There are several things that I do in the classroom to ensure the proper balance is struck when it comes to holidays. One of the first projects we do is simply “My Favorite Holiday.” During the first quarter, we are reviewing uses of the simple present tense and adverbs of frequency; and this is the perfect grammar tie-in to describing the traditions associated with holidays. It can be religious, cultural, regional, or otherwise, and because we have a very diverse student body at my school, we all learn a lot. Students write a short essay in which they describe their favorite holiday, create a visual aid such as a poster or slideshow, and then present their work and holiday to the class. By starting with this project, it shows that all cultures and heritages are welcome and celebrated equally in our class.
My second suggestion is a direct offshoot of this project. “My Favorite Holiday” gives me the opportunity to learn what holidays my students are celebrating which I don’t celebrate. I make a point of recognizing these holidays, asking students questions about how and where they’ll be celebrating each year, and if there are any phrases or expressions I can learn that are associated with the holiday, I make sure to say them to my students. When your students know that you and their classmates have taken a genuine interest in their culture, they are more likely to enjoy the pursuit of knowledge (and not to feel excluded) when learning about traditions that might be dominant in the USA but are unfamiliar to them.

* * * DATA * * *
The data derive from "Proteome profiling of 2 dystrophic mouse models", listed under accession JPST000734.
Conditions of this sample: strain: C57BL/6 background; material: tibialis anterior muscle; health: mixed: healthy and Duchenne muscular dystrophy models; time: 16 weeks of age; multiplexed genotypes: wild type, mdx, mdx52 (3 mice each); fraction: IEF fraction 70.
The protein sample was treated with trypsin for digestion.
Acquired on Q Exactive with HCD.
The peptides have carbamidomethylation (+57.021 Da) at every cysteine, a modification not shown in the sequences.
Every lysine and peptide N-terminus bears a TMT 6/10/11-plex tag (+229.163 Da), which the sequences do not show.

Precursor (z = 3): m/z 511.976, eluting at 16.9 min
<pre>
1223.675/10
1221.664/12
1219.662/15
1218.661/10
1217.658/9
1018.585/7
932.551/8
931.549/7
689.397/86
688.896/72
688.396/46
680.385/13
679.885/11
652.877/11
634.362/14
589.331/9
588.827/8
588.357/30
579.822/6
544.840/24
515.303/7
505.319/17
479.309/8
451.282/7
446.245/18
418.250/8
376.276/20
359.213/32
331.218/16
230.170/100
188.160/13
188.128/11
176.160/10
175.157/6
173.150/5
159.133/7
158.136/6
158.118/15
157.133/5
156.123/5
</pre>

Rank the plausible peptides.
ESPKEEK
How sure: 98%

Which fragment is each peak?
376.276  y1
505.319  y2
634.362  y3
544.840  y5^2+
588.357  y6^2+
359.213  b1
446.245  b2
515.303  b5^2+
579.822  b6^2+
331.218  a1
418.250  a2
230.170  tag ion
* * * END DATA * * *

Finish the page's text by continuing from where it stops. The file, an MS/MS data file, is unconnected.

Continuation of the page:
Thanksgiving presents a third approach for talking about customs and traditions in the USA, and I love this holiday in particular because it has no religious origin or faith-based overtones. It’s simply a day to be thankful, to spend time with family and friends, and to eat. Who can’t get on board with that? It doesn’t matter where you’re from, how long lived here, or even what foods you share; everyone can participate. Admittedly, we don’t spend a lot of time on the “origin” story because it is so fraught with misinformation. We primarily emphasize the spirit of being thankful and of course, the food. Thanksgiving provides a great opportunity for students to share about the cuisine of their native countries. I have found that nearly 100% of my students are keenly interested in this, so we have our own Thanksgiving at school the day before break. No one is required to bring anything, but we’ve never had a shortage of food. Students are proud to bring in and share a dish from home, and if cooking is a burden, many students will bring chips or store-bought sweets because they still want to contribute. Students who’ve brought in home-cooked food explain what they’ve brought, and unless they have dietary restrictions, just about everybody wants to try everything. Near the end of the period, I ask who has tasted something they’ve never eaten before, and 95% of the hands go up.